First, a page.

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Moran Eye Center Expands Outreach Care with Monthly Clinic for Diabetes- and Retina-Related Conditions

Feb 02, 2021

Moran retinal specialist Akbar Shakoor, MD, examines a patient during the Hope in Sight Refugee Clinic in 2017.
Moran retinal specialist Akbar Shakoor, MD, examines a patient during the Hope in Sight Refugee Clinic in 2017.

The John A. Moran Eye Center’s Global Outreach Division has expanded its donor-funded local care for uninsured and under-insured Utahns to patients with diabetes and other sight-threatening retinal conditions.

The division held its first Hope in Sight Retina Clinic at the Midvalley Health Center on Saturday, January 16, treating 13 patients. Now slated for the second Saturday of each month, the clinic serves patients referred by Moran physicians who volunteer at community health centers, including the Maliheh and Fourth Street clinics in Salt Lake City and the People’s Health Clinic in Park City.

The outreach team expects as many as 30 patients for each clinic, which offers highly specialized treatments and care.

Why Retina Care?

The retina, the light-sensitive tissue at the back of the eye, is essential to good vision. It is also susceptible to many issues that may result in vision loss, including retinal detachments and macular edema. The majority of the new clinic’s patients have diabetes that causes potentially blinding diabetic retinopathy.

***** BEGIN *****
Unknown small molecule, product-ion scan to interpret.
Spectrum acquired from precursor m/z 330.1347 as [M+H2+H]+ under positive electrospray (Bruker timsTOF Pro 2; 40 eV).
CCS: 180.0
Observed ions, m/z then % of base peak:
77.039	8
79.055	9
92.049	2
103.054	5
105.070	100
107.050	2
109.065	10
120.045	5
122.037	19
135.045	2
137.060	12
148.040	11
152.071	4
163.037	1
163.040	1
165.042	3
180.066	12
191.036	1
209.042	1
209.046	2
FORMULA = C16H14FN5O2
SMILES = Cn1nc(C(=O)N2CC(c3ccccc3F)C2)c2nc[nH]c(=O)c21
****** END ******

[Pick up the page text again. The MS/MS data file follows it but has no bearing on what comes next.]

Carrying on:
According to the National Eye Institute, diabetic retinopathy is the most common diabetic eye disease and a leading cause of blindness in American adults. It results in changes in the blood vessels of the retina. In some people with diabetic retinopathy, blood vessels may swell and leak fluid. In others, abnormal new blood vessels grow on the surface of the retina.

Early detection, timely treatment, and follow-up care may help reduce the severity of the disease. However, people with diabetes who cannot get regular eye exams may not even know they have the disease, as the damage may happen before they experience blurry vision or excessive floating spots in their visual field. They may eventually lose central or side sight.


Monitoring and Injections Can Change Lives

Retinal specialist Akbar Shakoor, MD, along with retinal fellows Wen Fang Hu, MD; Hong-Gam Le, MD; Nikko Ronquillo, MD, PhD; and Joseph Simonett, MD, will rotate through the monthly clinic to start. Other specialists, including Paul S. Bernstein, MD, PhD and Marissa B. Larochelle, MD, will soon join the effort.

"Once the damage has begun, the goal is to monitor it, stabilize vision and slow the loss with injections or laser treatments," explains Shakoor. "The patients referred from our local outreach clinics have often missed exams and treatments, and their vision has suffered. In turn, they risk losing their independence, their jobs, the ability to drive. These clinics can make a real difference."

Physicians and fellows at the retina clinic can take images of the eyes with equipment that allows them to see the retina and, when needed, plan a series of injections into the eye to stabilize vision.

Ongoing Need for Vision Care in Utah

During the COVID-19 pandemic, Moran’s Outreach Division continues to assist people in need safely.

Since early 2020, the Division has provided care for more than 600 people in need in Utah and on the Navajo Nation through programs that provide no-cost cataract surgery and corneal transplants, eye exams, and eyeglasses.

In response to the ever-growing need for more coordinated care in Utah, the Outreach team is collaborating with statewide agencies to conduct Utah’s first-ever ophthalmic needs assessment to better understand the state’s vision care demands and develop plans to address them.